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Translator: Timothy Covell Reviewer: Morton Bast
This sound,
this smell,
this sight
all remind me of the campfires of my childhood,
when anyone could become a storyteller in front of the dancing flames.
There was this wondrous ending
when people and fire fell asleep almost in unison.
It was dreaming time.
Now my story has a lot to do with dreaming,
although I'm known to make my dreams come true.
Last year, I created a one-man show.
For an hour and a half I shared with the audience
a lifetime of creativity,
how I pursue perfection, how I cheat the impossible.
And then TED challenged me:
"Philippe, can you shrink this lifetime to 18 minutes?"
Eighteen minutes, clearly impossible.
But here I am.
One solution was to rehearse a machine gun delivery
in which every syllable, every second will have its importance
and hope to God the audience will be able to follow me.
No, no, no.
No, the best way for me to start
is to pay my respects to the gods of creativity.
So please join me for a minute of silence.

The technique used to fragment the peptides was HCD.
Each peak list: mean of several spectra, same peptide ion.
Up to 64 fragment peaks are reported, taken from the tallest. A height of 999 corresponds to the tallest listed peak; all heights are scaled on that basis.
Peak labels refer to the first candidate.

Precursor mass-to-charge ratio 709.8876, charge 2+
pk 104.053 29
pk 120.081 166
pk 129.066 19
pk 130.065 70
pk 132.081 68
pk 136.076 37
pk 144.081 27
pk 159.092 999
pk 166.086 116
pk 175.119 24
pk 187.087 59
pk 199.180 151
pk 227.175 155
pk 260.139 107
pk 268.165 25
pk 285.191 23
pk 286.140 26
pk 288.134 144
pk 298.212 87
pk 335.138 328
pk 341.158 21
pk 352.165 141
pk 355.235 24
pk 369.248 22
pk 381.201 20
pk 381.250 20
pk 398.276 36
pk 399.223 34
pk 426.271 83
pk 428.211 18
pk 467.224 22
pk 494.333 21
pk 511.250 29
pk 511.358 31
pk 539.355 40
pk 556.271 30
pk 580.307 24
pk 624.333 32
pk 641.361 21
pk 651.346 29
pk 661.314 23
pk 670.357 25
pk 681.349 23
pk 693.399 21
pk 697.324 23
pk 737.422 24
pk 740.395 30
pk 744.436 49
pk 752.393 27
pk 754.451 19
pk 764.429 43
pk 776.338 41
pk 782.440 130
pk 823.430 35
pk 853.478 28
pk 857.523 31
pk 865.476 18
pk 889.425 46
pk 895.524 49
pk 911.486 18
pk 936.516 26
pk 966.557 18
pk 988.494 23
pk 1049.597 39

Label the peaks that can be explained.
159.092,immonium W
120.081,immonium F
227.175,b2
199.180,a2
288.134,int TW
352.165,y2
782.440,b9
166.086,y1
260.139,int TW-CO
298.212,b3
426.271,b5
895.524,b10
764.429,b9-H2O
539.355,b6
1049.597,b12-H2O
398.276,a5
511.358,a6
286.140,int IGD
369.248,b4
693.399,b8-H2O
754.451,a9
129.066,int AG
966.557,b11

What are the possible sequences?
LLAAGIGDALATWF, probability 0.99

Okay, I cheated, it was a mere 20 seconds.
But hey, we're on TED time.
When I was six years old,
I fell in love with magic.
For Christmas I got a magic box
and a very old book on card manipulation.
Somehow I was more interested in pure manipulation
than in all the silly little tricks in the box.
So I looked in the book for the most difficult move,
and it was this.
Now I'm not supposed to share that with you,
but I have to show you the card is hidden in the back of the hand.
Now that manipulation
was broken down into seven moves
described over seven pages.
One, two, three,
four, five, six and seven.
And let me show you something else.
The cards were bigger than my hands.
Two months later, six years old,
I'm able to do one, two, three, four, five, six, seven.
And I go to see a famous magician
and proudly ask him, "Well what do you think?"
Six years old.
The magician looked at me and said, "This is a disaster.
You cannot do that in two seconds
and have a minuscule part of the card showing.
For the move to be professional, it has to be less than one second
and it has to be perfect."
Two years later, one -- zoop.
And I'm not cheating. It's in the back. It's perfect.
Passion is the motto